“The name displayed to the user in LightWave’s interface. Multiple user names for different locales
can be provided by combining this type code with different language IDs. LightWave attempts to
select the name that’s most appropriate for the locale of the user’s machine. Unlike the internal
server name, there are no restrictions on what the string may contain.”

In the case of this example, the user name string is in US English, so the LANGID_USENGLISH is included to indicate that. In fact, all server tag texts in all the example Python scripts use LANGID_USENGLISH as their encoding.

BUTTONNAME

From the SDK docs regarding SRVTAG_BUTTONNAME:

“The string that will appear on a button or in a popup list used to invoke your plug-in.
This is usually an abbreviated version of your user name.”

From Form To Substance

Now that we have examined the required structure of a typical LightWave Python plug-in, let’s finish off the enumerate_surfaces example by looking at what it actually does.

Enumerating Surfaces

The example script’s process() function, which we skipped over before, contains the following code (comments have been removed):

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def process(self, mod_command):
    mesh_edit_op = mod_command.editBegin(0, 0, lwsdk.OPSEL_USER)
    if not mesh_edit_op:
        print >>sys.stderr, 'Failed to engage mesh edit operations!'
        return lwsdk.AFUNC_OK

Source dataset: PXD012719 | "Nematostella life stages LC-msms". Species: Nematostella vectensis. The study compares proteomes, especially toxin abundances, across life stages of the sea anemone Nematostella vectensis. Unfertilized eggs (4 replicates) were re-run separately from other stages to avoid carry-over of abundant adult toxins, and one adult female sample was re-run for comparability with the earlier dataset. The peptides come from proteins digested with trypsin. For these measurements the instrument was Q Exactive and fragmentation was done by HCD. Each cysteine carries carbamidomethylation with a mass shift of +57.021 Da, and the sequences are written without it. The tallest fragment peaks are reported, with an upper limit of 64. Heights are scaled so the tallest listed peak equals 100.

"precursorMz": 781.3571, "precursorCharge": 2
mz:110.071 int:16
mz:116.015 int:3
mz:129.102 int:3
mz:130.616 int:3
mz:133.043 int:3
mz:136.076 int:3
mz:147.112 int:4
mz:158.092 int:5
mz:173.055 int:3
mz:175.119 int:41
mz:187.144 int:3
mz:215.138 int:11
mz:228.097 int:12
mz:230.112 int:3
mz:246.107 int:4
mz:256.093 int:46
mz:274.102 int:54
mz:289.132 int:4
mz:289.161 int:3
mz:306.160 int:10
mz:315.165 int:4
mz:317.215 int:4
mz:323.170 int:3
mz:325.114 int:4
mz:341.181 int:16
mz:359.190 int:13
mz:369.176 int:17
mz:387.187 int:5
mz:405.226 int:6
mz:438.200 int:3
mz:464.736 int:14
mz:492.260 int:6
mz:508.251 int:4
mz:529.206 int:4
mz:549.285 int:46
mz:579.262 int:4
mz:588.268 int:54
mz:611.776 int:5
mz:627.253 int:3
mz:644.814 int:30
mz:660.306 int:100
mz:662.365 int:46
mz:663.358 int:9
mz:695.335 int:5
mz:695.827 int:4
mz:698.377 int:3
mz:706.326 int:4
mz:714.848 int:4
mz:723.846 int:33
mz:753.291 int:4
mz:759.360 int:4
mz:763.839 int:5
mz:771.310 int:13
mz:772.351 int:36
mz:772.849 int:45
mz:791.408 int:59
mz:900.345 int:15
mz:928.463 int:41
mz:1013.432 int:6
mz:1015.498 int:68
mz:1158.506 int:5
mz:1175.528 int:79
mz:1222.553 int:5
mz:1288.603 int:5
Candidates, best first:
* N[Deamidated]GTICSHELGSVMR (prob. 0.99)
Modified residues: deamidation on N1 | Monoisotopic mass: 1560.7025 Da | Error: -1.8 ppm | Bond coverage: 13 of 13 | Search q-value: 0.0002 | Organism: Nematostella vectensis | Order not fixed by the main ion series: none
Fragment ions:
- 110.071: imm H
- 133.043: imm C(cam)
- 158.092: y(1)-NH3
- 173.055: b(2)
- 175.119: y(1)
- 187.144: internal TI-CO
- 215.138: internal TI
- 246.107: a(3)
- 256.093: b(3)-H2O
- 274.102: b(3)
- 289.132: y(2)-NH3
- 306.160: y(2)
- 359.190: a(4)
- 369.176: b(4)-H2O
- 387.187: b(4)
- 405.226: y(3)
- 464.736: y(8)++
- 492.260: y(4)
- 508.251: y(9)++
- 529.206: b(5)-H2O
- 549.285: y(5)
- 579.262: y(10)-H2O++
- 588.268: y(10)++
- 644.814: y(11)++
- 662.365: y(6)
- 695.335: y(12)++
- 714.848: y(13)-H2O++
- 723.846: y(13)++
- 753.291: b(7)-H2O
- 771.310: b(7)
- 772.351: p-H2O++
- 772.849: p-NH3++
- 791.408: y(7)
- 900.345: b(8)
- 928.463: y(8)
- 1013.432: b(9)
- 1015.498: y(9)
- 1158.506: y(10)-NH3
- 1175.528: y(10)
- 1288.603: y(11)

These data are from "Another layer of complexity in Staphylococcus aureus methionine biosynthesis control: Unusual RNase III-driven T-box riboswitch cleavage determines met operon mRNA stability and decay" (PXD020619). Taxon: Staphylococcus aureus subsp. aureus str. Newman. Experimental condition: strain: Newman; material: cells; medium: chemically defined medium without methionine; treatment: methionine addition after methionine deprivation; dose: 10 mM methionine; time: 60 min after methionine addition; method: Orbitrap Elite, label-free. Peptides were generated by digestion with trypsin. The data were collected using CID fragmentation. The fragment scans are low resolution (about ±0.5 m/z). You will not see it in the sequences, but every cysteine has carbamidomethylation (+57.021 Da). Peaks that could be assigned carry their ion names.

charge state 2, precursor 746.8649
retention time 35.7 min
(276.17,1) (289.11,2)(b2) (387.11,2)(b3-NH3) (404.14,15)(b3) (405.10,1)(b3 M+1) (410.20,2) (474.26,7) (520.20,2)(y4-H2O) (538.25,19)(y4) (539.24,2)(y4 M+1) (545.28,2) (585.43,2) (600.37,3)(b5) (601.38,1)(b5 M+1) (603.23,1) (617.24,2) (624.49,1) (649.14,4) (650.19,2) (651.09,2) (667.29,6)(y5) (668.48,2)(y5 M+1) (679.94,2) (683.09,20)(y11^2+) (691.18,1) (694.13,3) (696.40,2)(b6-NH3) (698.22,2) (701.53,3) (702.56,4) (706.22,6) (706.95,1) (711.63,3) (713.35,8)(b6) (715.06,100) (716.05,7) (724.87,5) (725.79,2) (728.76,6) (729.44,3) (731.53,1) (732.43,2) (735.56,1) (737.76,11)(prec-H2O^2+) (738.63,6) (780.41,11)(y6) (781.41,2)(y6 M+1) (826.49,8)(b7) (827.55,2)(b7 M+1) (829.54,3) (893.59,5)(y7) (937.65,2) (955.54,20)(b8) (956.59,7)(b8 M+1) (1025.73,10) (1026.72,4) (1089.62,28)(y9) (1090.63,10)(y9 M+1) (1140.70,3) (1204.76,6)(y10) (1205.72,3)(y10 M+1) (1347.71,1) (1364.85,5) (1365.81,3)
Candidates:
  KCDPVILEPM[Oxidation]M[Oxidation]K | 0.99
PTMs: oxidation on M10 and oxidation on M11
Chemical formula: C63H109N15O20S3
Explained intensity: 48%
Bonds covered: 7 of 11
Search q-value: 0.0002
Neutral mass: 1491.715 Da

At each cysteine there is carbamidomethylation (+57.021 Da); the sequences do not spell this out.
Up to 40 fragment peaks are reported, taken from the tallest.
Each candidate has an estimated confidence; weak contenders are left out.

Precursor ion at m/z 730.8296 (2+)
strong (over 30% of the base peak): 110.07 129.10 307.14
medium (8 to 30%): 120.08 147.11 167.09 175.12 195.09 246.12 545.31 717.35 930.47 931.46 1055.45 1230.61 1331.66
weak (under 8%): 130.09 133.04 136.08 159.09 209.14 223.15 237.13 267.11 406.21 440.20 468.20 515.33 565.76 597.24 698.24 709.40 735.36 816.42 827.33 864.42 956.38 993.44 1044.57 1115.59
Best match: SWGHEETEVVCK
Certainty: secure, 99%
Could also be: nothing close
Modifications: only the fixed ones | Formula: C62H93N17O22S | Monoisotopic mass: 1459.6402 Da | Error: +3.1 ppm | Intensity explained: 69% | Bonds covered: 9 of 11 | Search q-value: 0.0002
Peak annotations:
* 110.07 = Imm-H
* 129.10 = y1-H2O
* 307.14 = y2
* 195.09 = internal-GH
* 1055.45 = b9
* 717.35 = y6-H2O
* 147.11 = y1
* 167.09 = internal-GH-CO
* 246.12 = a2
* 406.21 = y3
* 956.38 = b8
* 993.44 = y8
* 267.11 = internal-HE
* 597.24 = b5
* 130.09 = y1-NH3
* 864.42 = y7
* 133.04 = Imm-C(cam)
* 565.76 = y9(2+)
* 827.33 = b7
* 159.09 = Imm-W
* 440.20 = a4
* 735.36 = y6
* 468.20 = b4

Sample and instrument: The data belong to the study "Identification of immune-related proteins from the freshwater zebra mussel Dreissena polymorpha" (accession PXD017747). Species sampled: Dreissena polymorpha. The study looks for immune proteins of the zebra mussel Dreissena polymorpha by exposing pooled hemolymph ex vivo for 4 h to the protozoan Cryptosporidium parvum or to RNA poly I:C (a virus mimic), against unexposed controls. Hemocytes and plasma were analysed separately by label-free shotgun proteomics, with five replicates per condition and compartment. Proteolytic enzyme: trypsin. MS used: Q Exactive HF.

polys = []

    edit_op_result = mesh_edit_op.fastPolyScan(mesh_edit_op.state, self.fast_poly_scan, (polys,), lwsdk.OPLYR_FG, 1)
    if edit_op_result != lwsdk.EDERR_NONE:
        mesh_edit_op.done(mesh_edit_op.state, edit_op_result, 0)
        return lwsdk.AFUNC_OK

    c = 1
    for poly in polys:
        poly_info = mesh_edit_op.polyInfo(mesh_edit_op.state, poly)
        surfname = "%s%02d" % (poly_info.surface, c)
        edit_op_result = mesh_edit_op.polSurf(mesh_edit_op.state, poly, surfname)
        if edit_op_result != lwsdk.EDERR_NONE:
            break
        c = c + 1

    mesh_edit_op.done(mesh_edit_op.state, edit_op_result, 0)
    return lwsdk.AFUNC_OK

We begin by initiating a mesh-edit operation on line 2. This informs Modeler of our intent to modify the current object’s mesh in the active layers based on any geometry that the user has explicitly selected (OPSEL_USER). Of course, if no geometry has been explicitly selected, then all mesh is considered selected implicitly.

To make sure all is well, the return value of the editBegin() call is checked to make sure it is not None. A return of None means something went wrong with our request. The user is notified of the failure via a console message, and the plug-in terminates with a return.

Note the print statement in the code:

print >>sys.stderr, 'Failed to engage mesh edit operations!'

Output from a LightWave Python script is automatically routed to the PCore Console. If the output is simple, meaning it is just a print, then output is simply accumulated in the Console. However, if the script output is directed to stderr (as it happening above), this channel is handled differently from standard output. Text routing through the stderr channel will cause the PCore Console to open automatically if it is not already visible to the user, and the text displayed will be highlighted in red.

_images/ConsoleError.png

Our next task, to identify all the polygons upon which we will work, takes place on line 9. This is done using an iterative function provided by the SDK called fastPolyScan().

Note

You can read more about this, and other, scanning functions in the LightWave SDK documentation.

This function will iterate over all the currently selected polygons, invoking our script code for each. In order to do this, we must provide a callback function for the SDK to use. In enumerate_surfaces, we define a callback that accepts the proper arguments, and provide this to the fastPolyScan() function by a direct reference. The callback method is rather unimaginatively named fast_poly_scan():